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The Lamont Harp

On previews posts I quoted that the Lamont Harp is along with the Trinity College harp and the Queen Mary harp, one of the only three surviving medieval Gaelic harps, dated to the 14th or 15th century .

As harpist and researcher Simon Chadwick comments on his information prepared by the Wire Branch of the Clarsach Society for their website , this harp was made in the West of Scotland about 500 years ago, and preserved in the National Museum of Scotland, Edinburgh.

It had 32 brass strings, and is 37 1/2 inches (95 cm) high. But unlike the other two it is quite plain, with little decorative carving. It does however boast fine metal fittings.

Soon after it was made it twisted out of shape due to the tension of the wire strings. It can be difficult today, looking at its stooping form, to envisage how its maker intended it to be.

History

The Lamont harp started its life probably in the West Highlands in the mid to late fifteenth century. According to traditions in the Robertson family of Lude, the harp was brought there from Argyll by Lilias Lamont, when she married Charles Robertson of Lude (or of Clune) in 1460 or 1464.
The harp was handed down in the Robertson family and remained at Lude. It bears an inscription in late 18th century hand reading Al. Stewart of Clunie his harp 1650.

In 1805 it was sent to Edinburgh along with the Queen Mary harp (which was also kept at Lude), where both harps were exhibited to the Highland Society of Scotland. John Gunn was commissiond to write a book with a history and description of the harps, which he published in 1807.

In 1880 both of the harps were deposited by John Stewart of Dalguise in the National Museum, Edinburgh (now the Museum of Scotland), where they have remained since.

References
  • Robert Bruce Armstrong, "The Irish and Highland harps". Edinburgh 1904.
  • John Gunn, "An Historical Enquiry respecting the Performance on the harp in the Highlands of Scotland".Edinburgh 1807.

Technical Information

The Lamont harp, like most Gaelic harps, is made of four pieces of wood fitted together with mortice-and-tenon joints. The wood is often identified as hornbeam, though English Walnut has also been suggested.

At 37 1/2 inches (95 cm) high and 16 3/4 inches (42 1/2 cm) wide it is noticeably larger than the other two surviving medieval Gaelic harps (the Queen Mary and Trinity College harps). Its shape and design is also quite different, with a wider box and flatter neck. Its decoration is restrained, with only a few carved features.

The"salmon lips" that feature so prominently on the pillars of the other two are present only in vestigial form on the Lamont harp. In fact, though it has never been suggested that it was made outside of Scotland, its nearest parallel is the stone carving at Jerpoint Abbey, Ireland.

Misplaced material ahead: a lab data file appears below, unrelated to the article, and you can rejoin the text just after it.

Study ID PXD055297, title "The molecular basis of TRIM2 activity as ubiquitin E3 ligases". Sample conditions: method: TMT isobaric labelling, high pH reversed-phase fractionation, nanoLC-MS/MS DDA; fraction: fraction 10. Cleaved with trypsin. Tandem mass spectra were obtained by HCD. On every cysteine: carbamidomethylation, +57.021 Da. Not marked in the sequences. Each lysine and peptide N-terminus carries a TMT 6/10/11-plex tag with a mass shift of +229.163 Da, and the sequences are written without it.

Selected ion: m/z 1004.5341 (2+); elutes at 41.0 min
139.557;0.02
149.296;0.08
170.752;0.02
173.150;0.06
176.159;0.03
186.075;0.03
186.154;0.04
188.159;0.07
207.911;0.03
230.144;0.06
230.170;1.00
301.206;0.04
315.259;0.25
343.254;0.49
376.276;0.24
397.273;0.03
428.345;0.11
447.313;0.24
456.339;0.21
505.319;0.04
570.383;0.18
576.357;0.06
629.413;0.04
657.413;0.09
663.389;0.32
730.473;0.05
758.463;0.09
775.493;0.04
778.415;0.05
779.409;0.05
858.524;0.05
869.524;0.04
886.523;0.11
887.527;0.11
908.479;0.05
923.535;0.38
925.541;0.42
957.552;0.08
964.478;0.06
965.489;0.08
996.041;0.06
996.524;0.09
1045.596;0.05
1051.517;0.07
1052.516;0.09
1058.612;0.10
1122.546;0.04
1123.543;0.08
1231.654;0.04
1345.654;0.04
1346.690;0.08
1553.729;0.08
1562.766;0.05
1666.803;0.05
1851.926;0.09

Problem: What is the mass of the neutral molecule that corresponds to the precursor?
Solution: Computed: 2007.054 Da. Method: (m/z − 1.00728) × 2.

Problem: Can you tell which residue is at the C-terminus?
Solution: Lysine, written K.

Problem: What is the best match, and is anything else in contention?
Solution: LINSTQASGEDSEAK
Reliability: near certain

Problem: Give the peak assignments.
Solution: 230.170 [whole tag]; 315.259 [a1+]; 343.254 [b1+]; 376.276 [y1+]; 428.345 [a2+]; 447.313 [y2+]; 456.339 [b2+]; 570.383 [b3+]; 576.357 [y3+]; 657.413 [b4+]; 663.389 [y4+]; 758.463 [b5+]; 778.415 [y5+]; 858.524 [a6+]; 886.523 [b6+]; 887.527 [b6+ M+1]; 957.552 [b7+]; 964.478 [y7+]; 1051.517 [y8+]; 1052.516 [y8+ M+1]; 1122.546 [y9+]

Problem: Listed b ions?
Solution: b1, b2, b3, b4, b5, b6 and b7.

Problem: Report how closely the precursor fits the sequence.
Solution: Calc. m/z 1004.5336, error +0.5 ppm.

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The Lamont harp boasts fine metal fittings; the two vertical metal pieces reinfocing the joint between pillar and neck are stylised foxes, the metal cap at the head of the harp is beaten out to imitate a gem setting and the square drives of the tuning-pins are filed to resemble cloves or rosebuds. The string shoes are of two designs; those illustrated in Figure 1 are very elaborate castings, and may be later replacements.

The harp survives in reasonable condition with the glaring exception of the multiple fracture of the forepillar andthe subsequent twisting of the neck, so that the whole harp now seems hunched and distorted.

Replicas

Replicas of both the Lamont and Queen Mary Harps with gold and silver wire strings are played by harpists and built by David Kortier, based on his measurements from the original to reproduce its idiosyncratic string spacing, angles and overall ergonomics. Student replicas are available from the Historical Harp Society of Ireland. The most accurate replica was made by Roscommon sculptor Davy Patton and is played by Simon Chadwick; it can be heard on his CD Clàrsach na Bànrighe . A complete detail information can be found on Simon Chadwick Official Site

Any modern replica of the Lamont harp has to deal with what is perhaps its most notable feature, the broken fore-pillar and subsequent twisting of the whole frame. This seems to have happened very soon after the harp was made, and is probably due to an error of judgement on the part of the harpmaker.

The T-shaped center section of the forepillar, a feature of most Gaelic harps, is present on the Lamont harp, but it is very short and only covers the central section of the pillar. It is not big enough to strengthen the pillar against the tension of the trings.

In these two Lamont replicas you can see two different approaches to the problem. Javier Sáinz’s harp, by Guy Flockhart (below left) has been made as a faithful copy of the original, but Alison Kinnaird’s instrument, by Bob Evans (below right) perhaps represents what the maker of the Lamont harp should have done, by including a significantly longer and stronger T-section reinforcing the forepillar.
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